Clair Labs is aiming for a $9 million seed investment in contac

  • In order to continue developing its contact-free technology for both hospitals and at-home health care, remote bedside patient monitor company Clair Labs has raised $9 million in seed funding.

    SleepScore Ventures, Maniv Mobility, and Vasuki were among the companies that participated in the seed round, which was led by 10D.

    Founders Adi Berenson and Ran Margolin met while working at Apple, where they were both members of the company's product incubation group. They decided to start their own company in Israel in 2018.

    Clair Labs was conceived as a result of the aging population and the push by hospitals to discharge low-acuity patients to their homes, which resulted in an influx of high-acuity patients into the hospitals themselves. During their stay at home, patients were generally provided with medical devices such as patient monitors, and the pair believed they could combine their knowledge of consumer technology from Apple with health care to make those devices more user-friendly and something that patients would be willing to use at home.

    A contact-free biomarker sensing system for continuous multiparameter patient monitor of vital signs such as heart rate, respiration, air flow and body temperature was developed as a result of this research. Clair Labs is putting this information to use in the development of medical devices and systems.

    In an interview with Crunchbase News, Berenson explained that "one of the challenges of this space is that it is broad and there are many companies taking a horizontal approach.""We believe that identifying existing workflows and deploying our technology patient monitor is the best approach. "The process is slightly more difficult because you have to work within the framework of existing clinical, regulatory, and reimbursement practices, but it is effective when all of the pieces are in place."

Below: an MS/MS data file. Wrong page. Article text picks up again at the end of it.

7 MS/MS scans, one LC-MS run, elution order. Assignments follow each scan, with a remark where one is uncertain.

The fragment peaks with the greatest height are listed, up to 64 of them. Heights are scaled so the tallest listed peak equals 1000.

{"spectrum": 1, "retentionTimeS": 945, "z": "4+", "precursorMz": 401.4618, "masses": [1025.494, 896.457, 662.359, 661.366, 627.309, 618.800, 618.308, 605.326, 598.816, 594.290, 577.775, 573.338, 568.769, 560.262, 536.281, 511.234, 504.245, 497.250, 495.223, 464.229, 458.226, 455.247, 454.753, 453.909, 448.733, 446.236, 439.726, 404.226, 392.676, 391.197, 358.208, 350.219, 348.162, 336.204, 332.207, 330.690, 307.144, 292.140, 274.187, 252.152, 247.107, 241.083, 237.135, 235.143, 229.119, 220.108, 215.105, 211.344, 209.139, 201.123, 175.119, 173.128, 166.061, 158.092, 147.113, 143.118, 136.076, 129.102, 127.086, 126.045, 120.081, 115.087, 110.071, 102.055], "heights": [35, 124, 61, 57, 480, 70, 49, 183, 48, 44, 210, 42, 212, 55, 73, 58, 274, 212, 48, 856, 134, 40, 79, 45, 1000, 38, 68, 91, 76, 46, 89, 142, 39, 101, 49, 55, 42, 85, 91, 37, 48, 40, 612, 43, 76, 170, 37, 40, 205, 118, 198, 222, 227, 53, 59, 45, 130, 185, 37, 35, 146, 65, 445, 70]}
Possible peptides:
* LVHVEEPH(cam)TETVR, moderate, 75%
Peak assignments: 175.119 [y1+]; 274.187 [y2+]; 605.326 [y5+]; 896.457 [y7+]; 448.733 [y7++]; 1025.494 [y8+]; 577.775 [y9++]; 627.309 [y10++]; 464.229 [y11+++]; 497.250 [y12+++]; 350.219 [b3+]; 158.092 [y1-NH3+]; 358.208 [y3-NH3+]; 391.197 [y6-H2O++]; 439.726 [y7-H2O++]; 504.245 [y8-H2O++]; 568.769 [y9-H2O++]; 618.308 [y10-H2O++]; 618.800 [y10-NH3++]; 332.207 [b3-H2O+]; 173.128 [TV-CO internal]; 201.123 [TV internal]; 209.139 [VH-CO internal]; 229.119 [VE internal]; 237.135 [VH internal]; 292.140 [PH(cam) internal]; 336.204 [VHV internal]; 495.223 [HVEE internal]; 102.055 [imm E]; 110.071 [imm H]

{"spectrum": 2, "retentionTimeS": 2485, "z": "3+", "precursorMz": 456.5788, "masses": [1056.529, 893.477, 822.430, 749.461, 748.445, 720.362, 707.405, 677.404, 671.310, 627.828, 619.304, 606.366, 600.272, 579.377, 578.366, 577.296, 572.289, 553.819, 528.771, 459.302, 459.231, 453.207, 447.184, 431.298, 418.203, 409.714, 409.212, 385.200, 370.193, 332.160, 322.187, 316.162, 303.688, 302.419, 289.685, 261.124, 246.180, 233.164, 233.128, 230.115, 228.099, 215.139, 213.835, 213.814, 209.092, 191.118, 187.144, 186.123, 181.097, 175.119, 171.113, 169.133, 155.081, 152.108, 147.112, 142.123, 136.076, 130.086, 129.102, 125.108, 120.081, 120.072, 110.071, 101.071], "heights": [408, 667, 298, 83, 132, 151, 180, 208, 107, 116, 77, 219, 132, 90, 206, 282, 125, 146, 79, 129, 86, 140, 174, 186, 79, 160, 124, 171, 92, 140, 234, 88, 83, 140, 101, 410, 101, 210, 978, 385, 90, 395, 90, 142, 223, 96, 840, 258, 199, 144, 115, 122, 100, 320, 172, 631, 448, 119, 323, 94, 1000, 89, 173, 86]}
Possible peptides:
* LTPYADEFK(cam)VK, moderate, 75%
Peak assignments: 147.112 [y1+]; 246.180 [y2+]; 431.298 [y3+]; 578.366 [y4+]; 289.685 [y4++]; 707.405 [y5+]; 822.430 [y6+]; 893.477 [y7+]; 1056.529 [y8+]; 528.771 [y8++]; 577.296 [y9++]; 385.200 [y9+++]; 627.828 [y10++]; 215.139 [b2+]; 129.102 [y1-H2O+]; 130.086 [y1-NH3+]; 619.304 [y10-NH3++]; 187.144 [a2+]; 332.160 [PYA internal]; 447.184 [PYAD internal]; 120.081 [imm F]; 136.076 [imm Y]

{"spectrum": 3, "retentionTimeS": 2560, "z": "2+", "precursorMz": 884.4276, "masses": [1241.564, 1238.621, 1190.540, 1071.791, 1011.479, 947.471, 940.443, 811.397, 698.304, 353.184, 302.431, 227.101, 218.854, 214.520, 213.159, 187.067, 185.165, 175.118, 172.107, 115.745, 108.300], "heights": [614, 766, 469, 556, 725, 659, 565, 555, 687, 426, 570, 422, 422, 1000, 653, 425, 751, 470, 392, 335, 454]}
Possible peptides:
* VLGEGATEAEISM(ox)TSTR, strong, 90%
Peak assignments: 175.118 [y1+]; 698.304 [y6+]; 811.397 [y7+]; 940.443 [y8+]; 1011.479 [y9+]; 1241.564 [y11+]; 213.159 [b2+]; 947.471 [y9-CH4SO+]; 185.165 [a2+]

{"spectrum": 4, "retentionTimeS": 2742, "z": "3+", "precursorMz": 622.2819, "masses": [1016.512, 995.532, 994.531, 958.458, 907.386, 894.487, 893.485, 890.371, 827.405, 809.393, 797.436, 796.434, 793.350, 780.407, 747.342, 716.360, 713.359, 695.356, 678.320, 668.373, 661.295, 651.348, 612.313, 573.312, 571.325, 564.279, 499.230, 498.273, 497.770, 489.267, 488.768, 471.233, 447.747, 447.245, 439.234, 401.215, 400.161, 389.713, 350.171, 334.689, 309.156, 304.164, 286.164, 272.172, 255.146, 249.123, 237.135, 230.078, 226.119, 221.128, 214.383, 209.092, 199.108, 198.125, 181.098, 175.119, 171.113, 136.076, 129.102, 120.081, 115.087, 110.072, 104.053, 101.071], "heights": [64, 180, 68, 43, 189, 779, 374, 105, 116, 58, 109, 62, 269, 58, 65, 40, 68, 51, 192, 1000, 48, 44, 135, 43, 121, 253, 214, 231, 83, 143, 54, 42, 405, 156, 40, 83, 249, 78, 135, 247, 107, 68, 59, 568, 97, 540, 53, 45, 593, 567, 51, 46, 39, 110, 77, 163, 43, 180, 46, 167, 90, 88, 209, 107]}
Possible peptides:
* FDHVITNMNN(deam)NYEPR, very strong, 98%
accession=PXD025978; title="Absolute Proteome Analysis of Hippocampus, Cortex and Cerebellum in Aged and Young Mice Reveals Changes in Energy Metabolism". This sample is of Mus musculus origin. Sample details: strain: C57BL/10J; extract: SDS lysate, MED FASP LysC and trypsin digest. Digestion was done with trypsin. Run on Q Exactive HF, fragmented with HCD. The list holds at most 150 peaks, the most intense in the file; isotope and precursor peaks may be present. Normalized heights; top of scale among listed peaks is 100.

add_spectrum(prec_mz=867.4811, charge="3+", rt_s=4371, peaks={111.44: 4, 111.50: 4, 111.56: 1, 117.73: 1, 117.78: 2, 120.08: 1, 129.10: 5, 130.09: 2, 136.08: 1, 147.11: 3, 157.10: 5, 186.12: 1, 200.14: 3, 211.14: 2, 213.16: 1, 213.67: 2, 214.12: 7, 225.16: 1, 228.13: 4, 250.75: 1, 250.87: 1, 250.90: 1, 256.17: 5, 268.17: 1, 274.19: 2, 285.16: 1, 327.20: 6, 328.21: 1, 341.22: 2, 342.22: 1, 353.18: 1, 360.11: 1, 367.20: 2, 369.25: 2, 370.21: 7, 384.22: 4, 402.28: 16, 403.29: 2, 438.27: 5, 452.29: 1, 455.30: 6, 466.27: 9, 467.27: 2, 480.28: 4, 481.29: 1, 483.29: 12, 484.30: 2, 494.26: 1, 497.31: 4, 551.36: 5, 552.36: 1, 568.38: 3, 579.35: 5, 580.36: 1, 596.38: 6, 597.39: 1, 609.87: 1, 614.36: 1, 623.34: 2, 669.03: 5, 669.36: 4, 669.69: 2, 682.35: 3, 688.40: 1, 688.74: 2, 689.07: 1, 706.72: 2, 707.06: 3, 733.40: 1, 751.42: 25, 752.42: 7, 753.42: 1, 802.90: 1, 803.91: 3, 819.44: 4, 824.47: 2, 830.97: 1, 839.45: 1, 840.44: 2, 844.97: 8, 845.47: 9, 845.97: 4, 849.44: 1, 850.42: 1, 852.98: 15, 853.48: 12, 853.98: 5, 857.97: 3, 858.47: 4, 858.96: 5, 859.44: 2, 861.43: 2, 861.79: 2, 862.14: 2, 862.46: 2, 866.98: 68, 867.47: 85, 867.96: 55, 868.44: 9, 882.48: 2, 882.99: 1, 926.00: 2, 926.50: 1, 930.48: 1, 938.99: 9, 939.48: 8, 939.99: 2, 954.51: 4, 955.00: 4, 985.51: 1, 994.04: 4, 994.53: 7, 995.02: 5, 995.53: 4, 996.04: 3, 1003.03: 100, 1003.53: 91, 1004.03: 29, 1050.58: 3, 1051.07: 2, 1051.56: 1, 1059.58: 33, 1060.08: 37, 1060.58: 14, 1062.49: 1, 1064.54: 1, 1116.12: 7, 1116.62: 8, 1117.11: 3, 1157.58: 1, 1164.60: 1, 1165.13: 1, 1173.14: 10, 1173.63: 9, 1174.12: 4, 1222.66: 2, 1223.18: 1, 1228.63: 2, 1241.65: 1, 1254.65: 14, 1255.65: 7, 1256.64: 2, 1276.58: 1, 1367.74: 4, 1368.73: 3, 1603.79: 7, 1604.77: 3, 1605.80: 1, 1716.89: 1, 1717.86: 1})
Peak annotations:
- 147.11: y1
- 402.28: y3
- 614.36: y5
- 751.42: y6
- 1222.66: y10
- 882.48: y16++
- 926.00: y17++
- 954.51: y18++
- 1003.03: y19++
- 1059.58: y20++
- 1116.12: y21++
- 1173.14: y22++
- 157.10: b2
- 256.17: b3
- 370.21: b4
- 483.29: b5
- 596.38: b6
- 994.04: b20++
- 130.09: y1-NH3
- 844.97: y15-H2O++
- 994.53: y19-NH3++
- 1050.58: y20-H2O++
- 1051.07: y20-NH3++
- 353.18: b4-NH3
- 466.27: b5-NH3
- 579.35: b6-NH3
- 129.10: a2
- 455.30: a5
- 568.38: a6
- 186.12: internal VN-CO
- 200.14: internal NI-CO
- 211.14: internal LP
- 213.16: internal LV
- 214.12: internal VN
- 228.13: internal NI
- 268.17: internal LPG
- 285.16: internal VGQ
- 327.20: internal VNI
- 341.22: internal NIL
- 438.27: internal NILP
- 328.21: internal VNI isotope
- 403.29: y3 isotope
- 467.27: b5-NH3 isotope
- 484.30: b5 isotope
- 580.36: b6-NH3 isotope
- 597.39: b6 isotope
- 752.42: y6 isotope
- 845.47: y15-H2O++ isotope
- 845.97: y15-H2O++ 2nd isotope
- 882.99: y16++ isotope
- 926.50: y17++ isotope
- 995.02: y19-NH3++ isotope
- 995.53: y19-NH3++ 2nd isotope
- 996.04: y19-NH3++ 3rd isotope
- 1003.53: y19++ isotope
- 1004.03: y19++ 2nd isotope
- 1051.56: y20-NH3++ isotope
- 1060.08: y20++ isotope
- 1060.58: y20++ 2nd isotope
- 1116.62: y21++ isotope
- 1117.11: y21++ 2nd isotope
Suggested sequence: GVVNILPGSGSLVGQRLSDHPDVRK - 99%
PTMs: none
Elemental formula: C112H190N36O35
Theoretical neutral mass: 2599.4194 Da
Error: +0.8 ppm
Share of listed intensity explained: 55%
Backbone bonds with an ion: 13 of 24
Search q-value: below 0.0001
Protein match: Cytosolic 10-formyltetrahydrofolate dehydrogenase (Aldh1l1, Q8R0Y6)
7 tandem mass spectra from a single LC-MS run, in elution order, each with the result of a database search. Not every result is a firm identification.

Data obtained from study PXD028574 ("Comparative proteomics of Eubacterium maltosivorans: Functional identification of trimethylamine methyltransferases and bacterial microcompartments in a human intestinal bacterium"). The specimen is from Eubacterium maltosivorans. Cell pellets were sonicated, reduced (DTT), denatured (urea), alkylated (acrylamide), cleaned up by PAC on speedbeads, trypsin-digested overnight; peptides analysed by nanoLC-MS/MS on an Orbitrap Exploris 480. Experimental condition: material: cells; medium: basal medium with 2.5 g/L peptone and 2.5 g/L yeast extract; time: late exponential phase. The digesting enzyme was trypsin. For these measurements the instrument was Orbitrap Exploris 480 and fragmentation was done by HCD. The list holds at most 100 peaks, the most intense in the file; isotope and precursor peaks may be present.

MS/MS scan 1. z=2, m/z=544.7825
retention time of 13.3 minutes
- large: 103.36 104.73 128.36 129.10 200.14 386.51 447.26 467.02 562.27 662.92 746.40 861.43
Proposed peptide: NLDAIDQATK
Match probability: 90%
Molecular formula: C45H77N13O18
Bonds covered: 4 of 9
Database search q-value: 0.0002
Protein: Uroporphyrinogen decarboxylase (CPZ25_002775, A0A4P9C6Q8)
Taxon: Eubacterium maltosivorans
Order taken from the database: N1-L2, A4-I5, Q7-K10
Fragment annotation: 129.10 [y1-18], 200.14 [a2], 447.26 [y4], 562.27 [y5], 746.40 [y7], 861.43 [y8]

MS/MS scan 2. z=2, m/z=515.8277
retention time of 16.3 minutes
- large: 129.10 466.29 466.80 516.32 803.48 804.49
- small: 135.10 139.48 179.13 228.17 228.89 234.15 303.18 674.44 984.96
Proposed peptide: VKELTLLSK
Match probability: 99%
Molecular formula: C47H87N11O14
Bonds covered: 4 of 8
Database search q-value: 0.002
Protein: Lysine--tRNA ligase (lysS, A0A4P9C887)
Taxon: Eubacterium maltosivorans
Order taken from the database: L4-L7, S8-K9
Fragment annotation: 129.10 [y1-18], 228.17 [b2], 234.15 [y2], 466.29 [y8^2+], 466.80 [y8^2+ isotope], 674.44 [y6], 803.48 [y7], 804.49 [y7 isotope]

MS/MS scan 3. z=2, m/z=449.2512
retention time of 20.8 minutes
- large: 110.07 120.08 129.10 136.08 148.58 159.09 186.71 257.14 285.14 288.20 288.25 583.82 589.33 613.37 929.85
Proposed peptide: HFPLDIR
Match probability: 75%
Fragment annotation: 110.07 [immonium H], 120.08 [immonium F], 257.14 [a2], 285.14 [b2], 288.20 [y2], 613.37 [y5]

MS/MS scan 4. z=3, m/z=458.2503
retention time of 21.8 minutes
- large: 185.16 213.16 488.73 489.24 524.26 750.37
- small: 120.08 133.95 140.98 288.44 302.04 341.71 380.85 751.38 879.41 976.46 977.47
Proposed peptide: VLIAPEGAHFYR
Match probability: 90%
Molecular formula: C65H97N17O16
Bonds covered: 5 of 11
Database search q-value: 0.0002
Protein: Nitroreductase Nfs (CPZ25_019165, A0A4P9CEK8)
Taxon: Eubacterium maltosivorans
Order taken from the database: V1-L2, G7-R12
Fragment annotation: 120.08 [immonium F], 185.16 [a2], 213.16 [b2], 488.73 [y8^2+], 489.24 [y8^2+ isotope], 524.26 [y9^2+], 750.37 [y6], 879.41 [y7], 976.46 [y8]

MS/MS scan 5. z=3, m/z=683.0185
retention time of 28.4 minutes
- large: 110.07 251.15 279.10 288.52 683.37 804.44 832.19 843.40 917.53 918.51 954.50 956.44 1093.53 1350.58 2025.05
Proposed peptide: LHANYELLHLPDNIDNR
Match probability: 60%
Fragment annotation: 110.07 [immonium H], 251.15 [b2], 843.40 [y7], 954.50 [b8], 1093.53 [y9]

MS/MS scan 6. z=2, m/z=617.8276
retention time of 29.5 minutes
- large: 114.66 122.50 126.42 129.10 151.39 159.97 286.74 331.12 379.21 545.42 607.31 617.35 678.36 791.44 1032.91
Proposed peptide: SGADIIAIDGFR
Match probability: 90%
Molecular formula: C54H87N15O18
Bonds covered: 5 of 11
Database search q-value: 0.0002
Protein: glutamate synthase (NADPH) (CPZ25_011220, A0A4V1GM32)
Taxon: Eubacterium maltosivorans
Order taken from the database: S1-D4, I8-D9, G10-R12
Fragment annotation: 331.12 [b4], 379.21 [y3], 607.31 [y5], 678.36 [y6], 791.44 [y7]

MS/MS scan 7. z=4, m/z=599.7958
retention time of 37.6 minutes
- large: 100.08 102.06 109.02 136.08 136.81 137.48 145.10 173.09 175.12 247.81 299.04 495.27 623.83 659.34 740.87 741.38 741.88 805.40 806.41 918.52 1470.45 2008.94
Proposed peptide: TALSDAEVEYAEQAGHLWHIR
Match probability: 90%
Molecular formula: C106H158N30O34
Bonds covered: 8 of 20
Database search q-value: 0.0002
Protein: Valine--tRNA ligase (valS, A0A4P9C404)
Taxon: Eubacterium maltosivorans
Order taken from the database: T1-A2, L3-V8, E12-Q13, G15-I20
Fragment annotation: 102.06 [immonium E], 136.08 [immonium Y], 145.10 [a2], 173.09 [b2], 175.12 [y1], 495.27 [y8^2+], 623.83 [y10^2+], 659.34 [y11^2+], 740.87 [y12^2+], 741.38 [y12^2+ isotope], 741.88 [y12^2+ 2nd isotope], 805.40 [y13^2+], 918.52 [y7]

As a starting point, the company is focusing its efforts on sleep medicine, specifically sleep apnea, as well as acute and post-acute care facilities.

    According to Berenson, biomarker sensing is a more cost-effective way to digitally monitor patients around the clock than traditional methods. The system also tracks changes in the patient's position, such as an intent to rise, as well as other behavioral markers such as sleep patterns and distress, according to the patient. Those pieces of information are analyzed by machine-learning algorithms, which in turn provide recommendations to health-care professionals.

    Current clinical trials for the technology are being carried out in Israel, and the company intends to begin pilot projects with sleep centers and hospitals in the United States in the near future.

    Clair Labs is in the pre-revenue stage and is operated by a small team of ten employees who serve as patient monitors. New funding will help the company expand its research and development center in Tel Aviv, as well as put it in a position to open a U. S. office the following year, which will be primarily responsible for providing customer support in North America and overseeing marketing and sales efforts.

    We needed some time to incubate, but with this round of funding, we're moving from incubation to prototyping and the clinical trials phase, according to Berenson."The trials are progressing smoothly, and the system is performing as expected. Among our objectives for the next two years are the completion of our trials bedside patient monitor in Israel before proceeding to the United States for trials, obtaining FDA clearance, and starting to sell before proceeding to the next funding round."

    The other point of emphasis for 10D is digital health, according to Rotem Eldar, managing partner, who stated that there is significant interest in Clair Labs because of its experienced team, which is bringing technology and know-how to a space where there is significant market opportunity.